8. Trip: Juno Tower - Clean break Date: 7/22/2013 Trip Report: So Splitter! Got on this route because of Juno's well deserved airtime given by Steph Abegg's latest TR. executive summary: one of the best alpine climbs i've done - period. one word... SPliiiiiiiiittttteeeeerrrrrrrrrr to beat a dead horse again: hike in and run laps up that first pitch.... then everything else after is just a bonus... (or find that first pitch in a million different variations with no approach in squamish.) Quick Notes: camped on bench, and tried to look for water but since we didn't bring the guidebook, which said there was water, we searched everywhere thinking that we were SOL. Luckily, two girls descending that day had a guidebook, the directions of which said, follow faint trail to spring. Oh glorious bubbly spring of life for thirsty climbers. awoke in the morning crossed col in tennis shoes and downclimbed the left side no problem. We only started to wonder if we should've brought crampons when we found another couloir we had to downclimb... luckily there was a big moat on the east side of the couloir that we chimneyed down. Otherwise I think there is a good chance we would have had to turn back. couldn't really find the climb for a while... every buttress looked the same, and we just kept on walking. really should've brought guidebook. but if you keep walking south and making sure your splitter crack radar is turned on, you'll find it. Route finding was not that tough: except the last few pitches above pitch 10 or so. i felt like i was lost the whole time. Even when i reached the before summit ledge and was looking for a 5.10 handcrack. I didn't find it.... then i came home, read a few trip reports and found out that no one else had found it either. It is possible all of us had climbed the wrong mountain. Unlikely, but possible. If I could've done it again, probably would do silver star creek climb then descend via normal wine spires ... only because i feel it is just as long a day to do it how we did. ie. up the col and down multiple couloirs. PS buy a petzl orange sirocco helmet. it's like wearing a Styrofoam cup on your head, and as heavy duty as one. Wearing a helmet has never felt better than Merino for your intimates. Gear Notes: No number 4 required. one is stuck just where you need it. reminiscent of stuart i'd say! [url=http://muntanyaverda.wordpress.com/][/url] http://muntanyaverda.wordpress.com/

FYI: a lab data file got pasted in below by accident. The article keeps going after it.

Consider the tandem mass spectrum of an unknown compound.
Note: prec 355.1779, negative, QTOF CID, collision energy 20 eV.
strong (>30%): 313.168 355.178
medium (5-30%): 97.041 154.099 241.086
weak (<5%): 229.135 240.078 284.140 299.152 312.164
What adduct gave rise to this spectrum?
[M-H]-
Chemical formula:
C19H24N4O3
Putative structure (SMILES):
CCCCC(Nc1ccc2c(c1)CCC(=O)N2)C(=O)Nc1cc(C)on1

9. Trip: Mamie Peak - Ellation Date: 9/3/2012 Trip Report: Hey! That was totally fun and always interesting. Needs some more traffic still to get rid of the inherent grittiness of a new climb. But who would've thought that I'd go south-east towards Baker to find a granite climb than North to Squamish? Is there anything else in that corridor? Hmmm. Some hollow sounding flakes that apparently aren't going anywhere. Some hollow sounding chunks that apparently were going somewhere whereby we dutifully tossed them to the valley floor. The bolting was well done whereas I felt that no whipper would've been traumatic, yet bolted far enough that my idea of a Diedre-like jaunt up a cliff was an underestimation. Well done to the FA's! Don't fret about the 5.11 rating as the free move was just that, one free move of 5.11 that was short & painless. One should be more concerned about whether your Slab-work software is up to date. There was some trickery, and some foolery too. Approach Notes? Go towards the big boulder and do not follow the creek up too far until the end. We did this and had to bushwhack our way into find the trail. We easily found the trail on the way out, but would've been hard on the way in as it is all overgrown now! I ask people I run into from Bellingham if they know of this climb and always I have been met with blank stares. Hopefully through time more people will find their way to this funny climb in a pristine wilderness! 3 pictures.. http://muntanyaverda.wordpress.com/2012/09/03/mamie-peak-ellation-wa-5-11/ http://muntanyaverda.wordpress.com/2012/09/03/mamie-peak-ellation-wa-5-11/
  10. mini-matterhorn!! that makes sense.
  11. Naw. It actually would be an amazing route to Solo. Good Holds, Good Rock, Straight Forward In fact. Just that I'm not a soloer